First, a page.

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THE PEOPLE, Plaintiff and Respondent,
v.
LINDOL M. ATKINS, III, Defendant and Appellant.

No. G055294.

Court of Appeals of California, Fourth District, Division Three.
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Filed January 31, 2019.

Appeal from a judgment of the Superior Court of Orange County, Super. Ct. No. 15HF0138, Karen, L. Robinson, Judge. Affirmed in part, reversed in part and remanded with directions.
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Kendall Dawson Wasley, under appointment by the Court of Appeal, for Defendant and Appellant.

Xavier Becerra, Attorney General, Gerald A. Engler, Chief Assistant Attorney General, Julie L. Garland, Assistant Attorney General, Eric A. Swenson and Kristine Gutierrez, Deputy Attorneys General, for Plaintiff and Respondent.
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NOT TO BE PUBLISHED IN OFFICIAL REPORTS

California Rules of Court, rule 8.1115(a), prohibits courts and parties from citing or relying on opinions not certified for publication or ordered published, except as specified by rule 8.1115(b). This opinion has not been certified for publication or ordered published for purposes of rule 8.1115.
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OPINION

BEDSWORTH, J.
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Appellant was convicted by jury of two counts of drunk driving. In a bifurcated proceeding, the trial court found appellant had suffered two prior felony convictions for drunk driving, a finding that elevated his current offenses to felonies. Appellant contends there is insufficient evidence to support the court's true findings on the prior felony conviction allegations, and respondent agrees, albeit for different reasons. We therefore reverse those findings, vacate appellant's sentence and remand for further proceedings. In all other respects, we affirm the judgment.

PROCEDURAL BACKGROUND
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In 2015, appellant was charged with driving under the influence (DUI) and driving with a blood alcohol content of .08 percent or higher. (Veh. Code, §§ 23152, subds. (a) & (b).)[1] It was also alleged he had sustained two prior felony convictions for DUI within 10 years (§ 23550.5, subd. (a)(1)) and served prison terms for those convictions (Pen. Code, 667.5, subd. (b)).

Following appellant's conviction on the underlying charges, the trial court held a hearing to determine the truth of the prior allegations. At the hearing, the prosecution presented evidence that in 2007, and then again in 2011, appellant was convicted by guilty plea in Vermont for DUI, with three prior convictions for that offense. The record of appellant's 2007 and 2011 convictions does not reveal the factual basis for his guilty pleas. But it does show he pleaded guilty to the separate offense of negligently operating a vehicle as part of his 2007 case.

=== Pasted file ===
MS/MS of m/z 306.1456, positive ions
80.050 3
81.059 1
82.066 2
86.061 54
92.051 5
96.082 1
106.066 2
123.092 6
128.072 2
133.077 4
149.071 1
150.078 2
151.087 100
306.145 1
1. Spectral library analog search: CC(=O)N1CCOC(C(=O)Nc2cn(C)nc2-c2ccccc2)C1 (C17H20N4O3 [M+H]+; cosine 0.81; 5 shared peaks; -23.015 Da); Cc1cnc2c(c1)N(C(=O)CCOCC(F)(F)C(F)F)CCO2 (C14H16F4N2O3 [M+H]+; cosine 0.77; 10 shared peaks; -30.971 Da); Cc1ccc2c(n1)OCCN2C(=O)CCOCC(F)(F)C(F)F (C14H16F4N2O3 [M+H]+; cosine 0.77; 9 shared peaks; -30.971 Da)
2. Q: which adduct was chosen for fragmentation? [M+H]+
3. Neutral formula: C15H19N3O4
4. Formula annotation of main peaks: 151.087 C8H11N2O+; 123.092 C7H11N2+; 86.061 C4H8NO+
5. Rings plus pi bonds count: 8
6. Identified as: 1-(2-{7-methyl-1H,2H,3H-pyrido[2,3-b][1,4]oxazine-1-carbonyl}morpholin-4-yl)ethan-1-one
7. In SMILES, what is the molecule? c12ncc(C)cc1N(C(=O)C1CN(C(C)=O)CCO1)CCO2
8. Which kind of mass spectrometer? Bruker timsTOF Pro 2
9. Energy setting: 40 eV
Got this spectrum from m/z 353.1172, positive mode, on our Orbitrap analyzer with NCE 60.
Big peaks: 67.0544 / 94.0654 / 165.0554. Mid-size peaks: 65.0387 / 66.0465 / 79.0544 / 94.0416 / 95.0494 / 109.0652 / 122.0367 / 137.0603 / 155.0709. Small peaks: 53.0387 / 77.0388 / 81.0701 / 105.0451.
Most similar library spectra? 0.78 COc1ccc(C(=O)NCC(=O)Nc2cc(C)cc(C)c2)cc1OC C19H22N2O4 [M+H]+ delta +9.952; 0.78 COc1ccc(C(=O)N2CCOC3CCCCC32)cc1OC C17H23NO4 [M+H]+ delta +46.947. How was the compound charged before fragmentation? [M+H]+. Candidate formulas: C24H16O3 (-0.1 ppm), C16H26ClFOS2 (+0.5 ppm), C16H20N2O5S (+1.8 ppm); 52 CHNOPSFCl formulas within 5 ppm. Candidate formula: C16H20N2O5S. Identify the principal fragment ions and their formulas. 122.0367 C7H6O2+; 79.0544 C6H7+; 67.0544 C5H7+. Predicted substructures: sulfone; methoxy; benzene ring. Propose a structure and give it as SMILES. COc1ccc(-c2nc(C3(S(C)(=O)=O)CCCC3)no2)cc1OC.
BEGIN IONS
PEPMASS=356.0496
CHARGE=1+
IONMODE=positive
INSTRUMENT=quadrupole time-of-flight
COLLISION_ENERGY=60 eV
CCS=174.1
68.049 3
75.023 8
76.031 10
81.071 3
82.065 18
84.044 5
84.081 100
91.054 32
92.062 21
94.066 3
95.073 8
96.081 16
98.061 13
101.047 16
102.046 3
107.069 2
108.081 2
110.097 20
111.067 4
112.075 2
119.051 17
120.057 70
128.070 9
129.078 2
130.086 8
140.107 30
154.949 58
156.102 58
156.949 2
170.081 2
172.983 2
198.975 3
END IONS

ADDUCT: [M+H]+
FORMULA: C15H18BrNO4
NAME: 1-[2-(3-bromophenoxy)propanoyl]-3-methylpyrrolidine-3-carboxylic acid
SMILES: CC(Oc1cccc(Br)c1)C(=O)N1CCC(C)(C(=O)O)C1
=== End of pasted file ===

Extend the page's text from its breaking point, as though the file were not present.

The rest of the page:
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After scrutinizing the 2007 and 2011 convictions, the trial court was unable to determine whether appellant actually served time in prison for them. It therefore found the prior prison term allegations not true. However, the court was convinced beyond a reasonable doubt the prior felony conviction allegations were true, and based on that finding, it treated appellant's current convictions as felonies. The court sentenced appellant to three years in prison on the DUI count and stayed sentencing on the remaining count pursuant to Penal Code section 654.

DISCUSSION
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The parties agree there is insufficient evidence to support the trial court's true findings on the prior felony conviction allegations, but they disagree as to why that is so. Because the precise reason for the insufficiency is important for purposes of the proceedings on remand, we will examine that issue in some detail.

Appellant was convicted in the present case of DUI and driving with a blood alcohol content of .08 percent or higher. (§§ 23152, subds. (a) & (b).) Those crimes are punishable as misdemeanors for first-time offenders. (§ 23536, subd. (a).) However, they can be punished as a felonies if, within 10 years of their commission, the defendant suffered a prior felony conviction for DUI. (§ 23550.5, subd. (a)(1).) For purposes of this sentencing scheme, the prosecution must prove the defendant's prior DUI conviction was actually "punished as a felony." (Ibid.) And, if the prior occurred in another state, it must satisfy all the elements for DUI under California law. (§ 23626; People v. Crane (2006) 142 Cal.App.4th 425, 433 (Crane).)